In his work on ‘‘Small Worlds’’ (Watts 1999), Duncan Watts observed that the aggregate structure of connections between people and other networks was not random. These ideas have begun to allow network theorists to effectively grapple with largescale networks of all sorts, including, for example, the small world of the casts of Broadway musicals (Guimera et al. 2005; Uzzi 2005). This research shows the benefits behind cohesive communities for research engaged in collaborative innovation. Michael Porter and others have argued for a different logic behind such communities of expertise. They study geographic clusters of competence, showing how a bubble of geographically close, dense connections, high expert knowledge, and unified interests has led to sustained advantages in innovation and core competencies (Porter 1998; Porter et al. 2004). This strain of thought assumes that communities are geographical, like Silicon Valley in the 1990s—and that it is the social reinforcement, and to some sense external dislocation, of people into the ‘‘bubble’’ that allows for such effective innovation in business.

Both the small world and Porter’s lines of research integrate well with the arguments developed within the sociology of knowledge since the 1960s. Merton (1972), Kuhn (1962), and Price (1963) looked at the realm of science and research and argued that paradigms—lenses for viewing the world, frameworks of meaning—created tight clusters of researchers who built on each other’s ideas. The stronger the paradigm, the more intellectually coordinated the cluster could be, since it had more clearly defined questions, methodologies, and language (Pfeffer 1993; Yoels 1974). On the other hand, maladjusted and restrictively strong paradigms can lead to myopia, since higher commitment to a framework more strongly excludes other frameworks (Meyer and Zucker 1989; Pfeffer 1993).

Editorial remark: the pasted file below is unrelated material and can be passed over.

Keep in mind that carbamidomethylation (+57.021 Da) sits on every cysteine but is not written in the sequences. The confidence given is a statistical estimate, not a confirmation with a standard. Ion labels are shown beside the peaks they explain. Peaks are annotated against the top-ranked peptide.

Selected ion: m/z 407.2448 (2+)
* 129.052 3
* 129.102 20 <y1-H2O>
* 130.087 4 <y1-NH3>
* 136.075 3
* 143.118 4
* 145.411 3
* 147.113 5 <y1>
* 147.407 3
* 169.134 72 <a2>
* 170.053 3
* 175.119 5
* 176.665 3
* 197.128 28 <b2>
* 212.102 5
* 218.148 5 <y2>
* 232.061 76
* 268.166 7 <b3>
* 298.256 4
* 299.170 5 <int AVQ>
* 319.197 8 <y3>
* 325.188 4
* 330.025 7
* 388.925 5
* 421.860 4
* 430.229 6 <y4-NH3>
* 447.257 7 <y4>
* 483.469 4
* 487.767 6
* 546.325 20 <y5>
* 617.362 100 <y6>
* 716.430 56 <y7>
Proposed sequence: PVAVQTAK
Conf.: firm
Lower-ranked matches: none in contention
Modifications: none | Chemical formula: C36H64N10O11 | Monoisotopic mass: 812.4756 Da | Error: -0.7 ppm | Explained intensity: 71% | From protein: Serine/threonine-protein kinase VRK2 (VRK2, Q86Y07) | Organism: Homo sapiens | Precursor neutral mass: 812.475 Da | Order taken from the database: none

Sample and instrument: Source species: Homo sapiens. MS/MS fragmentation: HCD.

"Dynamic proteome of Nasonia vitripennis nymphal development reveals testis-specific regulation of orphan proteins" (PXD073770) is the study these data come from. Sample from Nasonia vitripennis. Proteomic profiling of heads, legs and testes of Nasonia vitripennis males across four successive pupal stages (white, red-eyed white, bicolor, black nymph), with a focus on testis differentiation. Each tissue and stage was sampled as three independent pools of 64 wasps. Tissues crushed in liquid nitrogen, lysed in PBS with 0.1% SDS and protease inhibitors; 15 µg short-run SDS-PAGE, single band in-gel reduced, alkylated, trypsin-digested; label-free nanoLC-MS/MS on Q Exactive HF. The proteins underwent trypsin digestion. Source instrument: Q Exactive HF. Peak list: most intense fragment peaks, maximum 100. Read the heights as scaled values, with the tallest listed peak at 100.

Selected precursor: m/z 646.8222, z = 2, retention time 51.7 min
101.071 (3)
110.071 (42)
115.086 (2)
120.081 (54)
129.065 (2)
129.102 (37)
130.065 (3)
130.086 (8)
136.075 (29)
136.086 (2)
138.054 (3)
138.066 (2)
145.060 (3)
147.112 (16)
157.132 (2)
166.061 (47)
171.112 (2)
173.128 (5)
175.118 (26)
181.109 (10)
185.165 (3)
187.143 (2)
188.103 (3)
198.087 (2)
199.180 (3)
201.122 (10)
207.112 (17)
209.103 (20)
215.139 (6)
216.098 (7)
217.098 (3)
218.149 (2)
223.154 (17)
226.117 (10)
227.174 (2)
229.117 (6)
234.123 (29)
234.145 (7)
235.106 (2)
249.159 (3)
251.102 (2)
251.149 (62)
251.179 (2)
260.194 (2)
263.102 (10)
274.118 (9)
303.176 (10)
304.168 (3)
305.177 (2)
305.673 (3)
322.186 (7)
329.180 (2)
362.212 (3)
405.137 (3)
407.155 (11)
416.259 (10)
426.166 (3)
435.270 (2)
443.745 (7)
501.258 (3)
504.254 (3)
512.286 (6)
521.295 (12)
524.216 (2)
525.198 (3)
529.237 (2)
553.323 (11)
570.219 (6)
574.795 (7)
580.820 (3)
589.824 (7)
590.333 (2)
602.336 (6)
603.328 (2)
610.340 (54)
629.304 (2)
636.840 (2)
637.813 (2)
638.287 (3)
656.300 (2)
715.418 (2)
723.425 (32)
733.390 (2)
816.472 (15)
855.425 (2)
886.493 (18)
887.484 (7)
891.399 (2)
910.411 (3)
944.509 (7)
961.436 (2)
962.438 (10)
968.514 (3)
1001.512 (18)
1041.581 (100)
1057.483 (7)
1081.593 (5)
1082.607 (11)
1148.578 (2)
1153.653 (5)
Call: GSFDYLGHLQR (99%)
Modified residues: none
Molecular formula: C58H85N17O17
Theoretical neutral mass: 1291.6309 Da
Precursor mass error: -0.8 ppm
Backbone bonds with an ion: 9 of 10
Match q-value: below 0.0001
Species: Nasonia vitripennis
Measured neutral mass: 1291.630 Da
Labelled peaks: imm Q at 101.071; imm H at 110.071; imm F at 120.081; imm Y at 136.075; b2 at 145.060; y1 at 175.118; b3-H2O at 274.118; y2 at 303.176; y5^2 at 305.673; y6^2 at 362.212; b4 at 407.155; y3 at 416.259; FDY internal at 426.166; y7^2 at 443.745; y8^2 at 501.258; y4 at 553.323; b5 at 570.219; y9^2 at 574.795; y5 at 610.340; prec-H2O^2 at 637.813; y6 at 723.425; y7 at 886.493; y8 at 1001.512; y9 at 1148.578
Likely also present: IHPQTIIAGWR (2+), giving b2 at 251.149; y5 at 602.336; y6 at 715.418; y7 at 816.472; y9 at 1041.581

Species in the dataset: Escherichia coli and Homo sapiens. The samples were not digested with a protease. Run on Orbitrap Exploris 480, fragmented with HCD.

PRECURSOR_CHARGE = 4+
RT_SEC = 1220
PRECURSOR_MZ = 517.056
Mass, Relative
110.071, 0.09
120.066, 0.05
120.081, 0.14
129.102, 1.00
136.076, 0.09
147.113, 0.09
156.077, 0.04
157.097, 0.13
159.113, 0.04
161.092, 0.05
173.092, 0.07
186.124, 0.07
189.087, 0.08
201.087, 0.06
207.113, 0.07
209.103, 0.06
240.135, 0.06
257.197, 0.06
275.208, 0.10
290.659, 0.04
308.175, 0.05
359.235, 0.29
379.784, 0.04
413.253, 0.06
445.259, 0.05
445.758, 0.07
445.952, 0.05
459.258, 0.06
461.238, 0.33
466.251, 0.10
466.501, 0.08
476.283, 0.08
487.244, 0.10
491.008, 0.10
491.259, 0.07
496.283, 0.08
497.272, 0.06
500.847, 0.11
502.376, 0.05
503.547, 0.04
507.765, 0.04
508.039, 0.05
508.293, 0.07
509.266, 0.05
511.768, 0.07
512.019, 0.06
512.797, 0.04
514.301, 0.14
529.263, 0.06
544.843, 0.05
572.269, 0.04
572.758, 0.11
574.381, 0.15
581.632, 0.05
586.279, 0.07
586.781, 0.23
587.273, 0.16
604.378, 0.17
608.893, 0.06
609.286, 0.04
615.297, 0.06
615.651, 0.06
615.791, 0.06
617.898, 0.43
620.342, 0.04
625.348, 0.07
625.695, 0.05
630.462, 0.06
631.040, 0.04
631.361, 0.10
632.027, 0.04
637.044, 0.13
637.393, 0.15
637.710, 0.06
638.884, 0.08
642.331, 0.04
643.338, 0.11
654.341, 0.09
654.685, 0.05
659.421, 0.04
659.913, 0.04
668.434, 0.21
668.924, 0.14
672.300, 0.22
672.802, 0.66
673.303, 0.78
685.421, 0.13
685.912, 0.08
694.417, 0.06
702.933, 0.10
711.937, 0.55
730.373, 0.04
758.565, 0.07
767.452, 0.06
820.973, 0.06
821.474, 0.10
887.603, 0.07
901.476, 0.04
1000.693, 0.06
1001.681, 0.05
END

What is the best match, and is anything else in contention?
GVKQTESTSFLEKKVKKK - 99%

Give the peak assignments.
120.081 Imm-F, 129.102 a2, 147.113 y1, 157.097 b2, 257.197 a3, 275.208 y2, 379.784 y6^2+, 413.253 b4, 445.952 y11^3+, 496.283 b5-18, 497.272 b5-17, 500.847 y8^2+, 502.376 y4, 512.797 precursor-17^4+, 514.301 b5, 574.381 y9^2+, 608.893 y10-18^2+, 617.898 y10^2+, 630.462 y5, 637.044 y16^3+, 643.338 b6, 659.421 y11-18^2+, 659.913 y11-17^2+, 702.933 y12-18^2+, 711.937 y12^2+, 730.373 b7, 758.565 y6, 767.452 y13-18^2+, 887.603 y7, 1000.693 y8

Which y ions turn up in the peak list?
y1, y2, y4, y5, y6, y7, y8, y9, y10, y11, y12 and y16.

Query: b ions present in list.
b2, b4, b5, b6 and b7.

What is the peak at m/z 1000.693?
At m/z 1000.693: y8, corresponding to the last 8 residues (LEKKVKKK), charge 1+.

Research within the scientific academy and within firms, traditionally studied separately, has begun to be more integrated as university researchers seek more patents, academic and corporate researchers fruitfully collaborate, and firms such as Google emerge from the ivory tower (Henderson et al. 1998; Murray 2005; Murray and Stern 2005; Narin et al. 1997; Shane 2002). Nevertheless, fundamental and proprietary research settings rest on substantively distinct incentive structures (Gittelman and Kogut 2003; Murray and Stern 2005). Fundamental science encourages the broad distribution and sharing of knowledge, since the success of university researchers is bound up with the attention of and usefulness to their fellow researchers. The importance of research within firms, while it builds on fundamental science (and sometimes contributes to it), rests on the ability to extract value from proprietary, and thus private, knowledge.